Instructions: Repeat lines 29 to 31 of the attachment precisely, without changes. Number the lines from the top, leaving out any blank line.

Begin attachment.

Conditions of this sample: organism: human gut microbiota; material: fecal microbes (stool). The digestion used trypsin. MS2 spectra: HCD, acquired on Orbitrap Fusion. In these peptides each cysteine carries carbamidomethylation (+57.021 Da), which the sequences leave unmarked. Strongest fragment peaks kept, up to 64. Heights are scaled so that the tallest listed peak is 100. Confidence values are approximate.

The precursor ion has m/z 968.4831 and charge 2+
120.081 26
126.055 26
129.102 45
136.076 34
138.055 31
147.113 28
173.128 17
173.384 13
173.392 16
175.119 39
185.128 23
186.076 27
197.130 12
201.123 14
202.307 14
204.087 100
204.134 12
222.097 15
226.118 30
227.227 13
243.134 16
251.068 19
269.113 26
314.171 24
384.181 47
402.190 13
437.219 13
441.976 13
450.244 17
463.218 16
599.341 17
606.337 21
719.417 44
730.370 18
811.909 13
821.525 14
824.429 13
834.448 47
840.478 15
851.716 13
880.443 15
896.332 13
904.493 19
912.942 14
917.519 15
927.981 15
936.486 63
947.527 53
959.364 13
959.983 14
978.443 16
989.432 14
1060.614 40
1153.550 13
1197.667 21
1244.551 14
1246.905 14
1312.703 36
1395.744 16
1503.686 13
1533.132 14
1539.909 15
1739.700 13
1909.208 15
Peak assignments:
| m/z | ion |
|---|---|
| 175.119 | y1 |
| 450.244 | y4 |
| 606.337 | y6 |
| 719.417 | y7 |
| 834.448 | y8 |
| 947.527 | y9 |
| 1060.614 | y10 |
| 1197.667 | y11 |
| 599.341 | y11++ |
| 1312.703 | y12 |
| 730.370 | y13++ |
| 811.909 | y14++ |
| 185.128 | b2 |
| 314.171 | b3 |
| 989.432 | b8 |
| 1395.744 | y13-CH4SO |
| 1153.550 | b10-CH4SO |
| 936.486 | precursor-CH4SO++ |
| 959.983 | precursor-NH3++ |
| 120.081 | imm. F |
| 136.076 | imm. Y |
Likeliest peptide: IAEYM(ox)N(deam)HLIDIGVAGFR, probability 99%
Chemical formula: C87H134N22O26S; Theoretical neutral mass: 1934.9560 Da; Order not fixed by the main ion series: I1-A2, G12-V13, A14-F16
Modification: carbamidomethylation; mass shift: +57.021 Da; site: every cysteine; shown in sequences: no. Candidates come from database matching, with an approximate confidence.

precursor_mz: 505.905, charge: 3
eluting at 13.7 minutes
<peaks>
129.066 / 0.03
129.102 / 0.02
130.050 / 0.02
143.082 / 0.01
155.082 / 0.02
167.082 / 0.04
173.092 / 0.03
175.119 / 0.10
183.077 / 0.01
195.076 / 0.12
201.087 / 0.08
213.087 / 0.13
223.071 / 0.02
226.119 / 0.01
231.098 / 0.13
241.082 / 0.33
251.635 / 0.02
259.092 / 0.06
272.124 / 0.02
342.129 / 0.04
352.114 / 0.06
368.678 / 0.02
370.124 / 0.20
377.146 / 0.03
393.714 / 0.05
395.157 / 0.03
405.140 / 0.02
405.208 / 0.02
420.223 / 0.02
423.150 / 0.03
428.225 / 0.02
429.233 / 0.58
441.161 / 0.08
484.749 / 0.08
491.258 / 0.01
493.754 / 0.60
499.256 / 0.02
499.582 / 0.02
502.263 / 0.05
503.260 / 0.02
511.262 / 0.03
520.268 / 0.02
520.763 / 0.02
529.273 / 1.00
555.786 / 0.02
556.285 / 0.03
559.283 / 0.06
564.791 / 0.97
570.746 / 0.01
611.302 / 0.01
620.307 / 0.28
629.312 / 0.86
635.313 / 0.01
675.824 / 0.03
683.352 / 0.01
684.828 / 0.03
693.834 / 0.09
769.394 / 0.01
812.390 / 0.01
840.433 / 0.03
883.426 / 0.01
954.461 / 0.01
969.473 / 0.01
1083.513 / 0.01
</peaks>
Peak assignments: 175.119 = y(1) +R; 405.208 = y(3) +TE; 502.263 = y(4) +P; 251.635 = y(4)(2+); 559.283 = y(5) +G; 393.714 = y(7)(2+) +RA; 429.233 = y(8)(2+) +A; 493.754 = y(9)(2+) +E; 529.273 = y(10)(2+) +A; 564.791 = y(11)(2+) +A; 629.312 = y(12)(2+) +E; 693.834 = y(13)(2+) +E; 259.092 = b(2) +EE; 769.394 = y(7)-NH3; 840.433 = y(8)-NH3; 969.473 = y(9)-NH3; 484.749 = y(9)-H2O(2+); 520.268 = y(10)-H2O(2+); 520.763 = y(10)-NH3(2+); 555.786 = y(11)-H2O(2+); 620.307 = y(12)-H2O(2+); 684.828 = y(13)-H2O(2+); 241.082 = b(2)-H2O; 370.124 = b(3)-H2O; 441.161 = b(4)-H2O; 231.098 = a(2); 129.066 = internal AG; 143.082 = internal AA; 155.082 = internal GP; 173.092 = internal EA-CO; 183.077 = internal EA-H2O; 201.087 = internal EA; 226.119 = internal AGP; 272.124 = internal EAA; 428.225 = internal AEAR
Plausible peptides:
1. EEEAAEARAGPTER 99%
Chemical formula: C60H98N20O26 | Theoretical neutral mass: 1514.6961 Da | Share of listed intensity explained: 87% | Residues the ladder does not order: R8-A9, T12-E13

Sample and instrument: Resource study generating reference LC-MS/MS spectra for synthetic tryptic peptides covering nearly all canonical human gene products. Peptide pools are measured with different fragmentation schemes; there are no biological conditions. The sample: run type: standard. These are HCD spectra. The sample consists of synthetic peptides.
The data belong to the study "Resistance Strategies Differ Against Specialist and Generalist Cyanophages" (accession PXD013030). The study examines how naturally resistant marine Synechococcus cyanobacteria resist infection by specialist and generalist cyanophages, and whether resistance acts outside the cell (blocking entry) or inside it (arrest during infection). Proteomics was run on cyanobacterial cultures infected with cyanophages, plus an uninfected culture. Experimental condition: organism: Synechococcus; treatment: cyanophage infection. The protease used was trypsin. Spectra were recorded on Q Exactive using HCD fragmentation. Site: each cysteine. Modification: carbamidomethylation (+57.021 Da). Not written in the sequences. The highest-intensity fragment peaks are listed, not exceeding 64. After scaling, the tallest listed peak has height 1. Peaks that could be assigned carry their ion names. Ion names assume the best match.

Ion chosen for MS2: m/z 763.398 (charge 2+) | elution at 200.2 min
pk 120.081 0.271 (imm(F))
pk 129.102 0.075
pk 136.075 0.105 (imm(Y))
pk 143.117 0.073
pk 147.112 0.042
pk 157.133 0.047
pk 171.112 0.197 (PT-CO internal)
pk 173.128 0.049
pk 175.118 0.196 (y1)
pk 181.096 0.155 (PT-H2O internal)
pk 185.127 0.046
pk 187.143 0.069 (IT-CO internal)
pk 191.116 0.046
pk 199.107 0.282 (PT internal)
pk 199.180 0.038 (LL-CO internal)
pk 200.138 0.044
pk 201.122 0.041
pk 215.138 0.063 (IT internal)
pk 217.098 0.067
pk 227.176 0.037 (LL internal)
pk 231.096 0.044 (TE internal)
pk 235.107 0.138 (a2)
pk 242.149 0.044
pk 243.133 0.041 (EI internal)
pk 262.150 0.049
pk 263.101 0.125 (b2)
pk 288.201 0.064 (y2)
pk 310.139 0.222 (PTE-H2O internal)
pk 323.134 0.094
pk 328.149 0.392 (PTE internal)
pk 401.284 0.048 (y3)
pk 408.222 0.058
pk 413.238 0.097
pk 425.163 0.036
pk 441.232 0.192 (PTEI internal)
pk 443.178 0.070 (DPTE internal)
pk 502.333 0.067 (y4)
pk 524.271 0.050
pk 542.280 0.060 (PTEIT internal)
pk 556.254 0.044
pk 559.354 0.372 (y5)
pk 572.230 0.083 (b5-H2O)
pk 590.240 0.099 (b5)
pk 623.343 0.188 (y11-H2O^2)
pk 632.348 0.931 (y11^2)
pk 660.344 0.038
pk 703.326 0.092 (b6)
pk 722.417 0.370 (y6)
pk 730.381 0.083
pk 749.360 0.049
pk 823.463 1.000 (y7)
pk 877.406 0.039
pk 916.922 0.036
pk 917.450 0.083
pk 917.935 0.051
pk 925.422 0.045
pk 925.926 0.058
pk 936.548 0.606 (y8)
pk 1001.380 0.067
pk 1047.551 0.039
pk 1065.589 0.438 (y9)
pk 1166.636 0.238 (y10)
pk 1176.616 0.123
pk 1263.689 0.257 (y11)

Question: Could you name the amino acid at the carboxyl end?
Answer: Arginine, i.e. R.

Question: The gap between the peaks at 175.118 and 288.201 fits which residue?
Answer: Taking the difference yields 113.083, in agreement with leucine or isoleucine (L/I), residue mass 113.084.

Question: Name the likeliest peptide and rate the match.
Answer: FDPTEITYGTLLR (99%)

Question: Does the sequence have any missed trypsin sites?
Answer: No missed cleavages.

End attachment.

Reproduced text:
437.219 13
441.976 13
450.244 17